The team next plans to look at bacteria in human infant stool samples to measure their production of serotonin, other neurotransmitters and molecules that may help train the immune system to prevent future immune-related diseases, such as allergies, infections and cancer.

It's essential to understand how the immune system is trained during early life, but this is understudied in newborns and children. Further studies of these developmental periods may hopefully lead us to mitigation approaches to reduce the risk of inflammatory diseases like food allergies and inflammatory bowel disease later in life.

Dr. Katherine Sanidad.

The gut microbiota promotes immune system development in early life, but the interactions between the gut metabolome and immune cells in the neonatal gut remain largely undefined. Here, we demonstrate that the neonatal gut is uniquely enriched with neurotransmitters, including serotonin, and that specific gut bacteria directly produce serotonin while down-regulating monoamine oxidase A to limit serotonin breakdown. We found that serotonin directly signals to T cells to increase intracellular indole-3-acetaldehdye and inhibit mTOR activation, thereby promoting the differentiation of regulatory T cells, both ex vivo and in vivo in the neonatal intestine. Oral gavage of serotonin into neonatal mice resulted in long-term T cell–mediated antigen-specific immune tolerance toward both dietary antigens and commensal bacteria. Together, our study has uncovered an important role for specific gut bacteria to increase serotonin availability in the neonatal gut and identified a function of gut serotonin in shaping T cell response to dietary antigens and commensal bacteria to promote immune tolerance in early life.


Bacterial colonization of the gut in early life is a critical driver of intestinal maturation and the development of the immune system (13), and this is mediated in part by the gut metabolome. Unlike the adult gut, the maturing neonatal gut is enriched with sugars and milk oligosaccharides, colonized by a dynamically changing gut microbiota, and inhabited by maturing immune cells under the influence of microbial and metabolic signals. Recent studies have reported altered gut microbiotas and metabolomes in children with food allergies, asthma, and neurodevelopmental defects (46). Early life is also a crucial time window for the establishment of immune tolerance toward gut commensal bacteria as well as dietary and environmental antigens (7, 8). However, it remains poorly understood whether or how the neonatal metabolome influences the development of immune tolerance in early life.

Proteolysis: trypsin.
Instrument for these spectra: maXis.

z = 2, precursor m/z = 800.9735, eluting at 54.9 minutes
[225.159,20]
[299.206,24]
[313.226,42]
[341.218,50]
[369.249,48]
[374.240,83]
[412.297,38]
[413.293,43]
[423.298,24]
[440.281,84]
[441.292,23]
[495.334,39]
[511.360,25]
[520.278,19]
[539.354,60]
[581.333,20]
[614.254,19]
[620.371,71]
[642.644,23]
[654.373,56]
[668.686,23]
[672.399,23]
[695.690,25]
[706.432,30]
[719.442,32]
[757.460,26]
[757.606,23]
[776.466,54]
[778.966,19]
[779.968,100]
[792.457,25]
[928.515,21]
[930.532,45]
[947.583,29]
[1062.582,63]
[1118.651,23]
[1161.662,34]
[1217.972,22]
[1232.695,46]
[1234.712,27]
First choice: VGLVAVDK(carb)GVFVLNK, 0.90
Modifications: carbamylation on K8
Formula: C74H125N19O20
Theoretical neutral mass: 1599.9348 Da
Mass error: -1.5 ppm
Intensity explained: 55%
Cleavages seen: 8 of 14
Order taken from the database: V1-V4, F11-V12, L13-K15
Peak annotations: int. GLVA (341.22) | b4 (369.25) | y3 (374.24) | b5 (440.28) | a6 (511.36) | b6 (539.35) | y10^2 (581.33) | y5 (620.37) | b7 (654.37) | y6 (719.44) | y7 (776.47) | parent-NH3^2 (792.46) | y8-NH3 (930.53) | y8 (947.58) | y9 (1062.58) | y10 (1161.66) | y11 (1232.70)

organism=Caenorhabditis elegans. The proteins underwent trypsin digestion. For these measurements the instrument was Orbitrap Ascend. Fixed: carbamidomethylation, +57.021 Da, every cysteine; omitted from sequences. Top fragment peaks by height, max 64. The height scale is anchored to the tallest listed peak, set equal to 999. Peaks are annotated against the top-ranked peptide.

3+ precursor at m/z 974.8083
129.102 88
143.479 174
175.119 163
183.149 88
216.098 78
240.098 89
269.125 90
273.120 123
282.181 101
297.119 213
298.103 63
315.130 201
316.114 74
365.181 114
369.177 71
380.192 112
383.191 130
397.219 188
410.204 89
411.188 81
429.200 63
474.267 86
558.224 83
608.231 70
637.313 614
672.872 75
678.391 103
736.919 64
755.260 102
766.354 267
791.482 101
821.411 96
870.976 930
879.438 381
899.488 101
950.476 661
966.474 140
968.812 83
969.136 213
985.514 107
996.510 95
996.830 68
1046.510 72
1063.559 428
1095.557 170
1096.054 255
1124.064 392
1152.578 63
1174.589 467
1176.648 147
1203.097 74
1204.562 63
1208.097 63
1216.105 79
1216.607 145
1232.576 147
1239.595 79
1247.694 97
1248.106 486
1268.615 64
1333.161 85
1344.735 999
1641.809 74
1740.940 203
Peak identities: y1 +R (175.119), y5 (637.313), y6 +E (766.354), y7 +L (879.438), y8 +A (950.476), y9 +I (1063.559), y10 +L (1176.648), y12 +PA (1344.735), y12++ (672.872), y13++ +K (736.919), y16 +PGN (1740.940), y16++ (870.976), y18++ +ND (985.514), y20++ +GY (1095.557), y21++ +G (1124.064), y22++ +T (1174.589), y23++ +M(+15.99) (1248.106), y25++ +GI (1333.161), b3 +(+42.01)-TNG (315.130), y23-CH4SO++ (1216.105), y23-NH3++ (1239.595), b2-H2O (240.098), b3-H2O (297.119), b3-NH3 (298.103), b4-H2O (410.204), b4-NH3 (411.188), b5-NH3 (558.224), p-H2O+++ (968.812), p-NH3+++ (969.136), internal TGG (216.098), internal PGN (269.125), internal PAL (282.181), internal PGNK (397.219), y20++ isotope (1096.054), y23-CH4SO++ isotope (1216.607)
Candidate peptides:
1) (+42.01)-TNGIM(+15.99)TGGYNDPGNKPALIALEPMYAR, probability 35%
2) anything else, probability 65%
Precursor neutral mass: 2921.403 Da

The gut has emerged as a major site of neurotransmitters, including dopamine and serotonin, which are produced mainly by epithelial enterochromaffin cells (ECs) and exert both local and systemic effects on the enteric and central nervous systems (CNSs) (9). Germ-free (GF) mice exhibit abnormal stress responses and fear extinction learning (1012), in part because of altered availability of metabolites or neurotransmitters for neuronal signaling in the absence of critical gut bacterial to facilitate this process. More evidence has emerged in recent years to shed light on gut bacteria as a critical regulator of neuroinflammation that underlies neurodevelopmental disorders (1315). Our understanding of the regulation of neurotransmitters in the gut during early development, however, remains limited.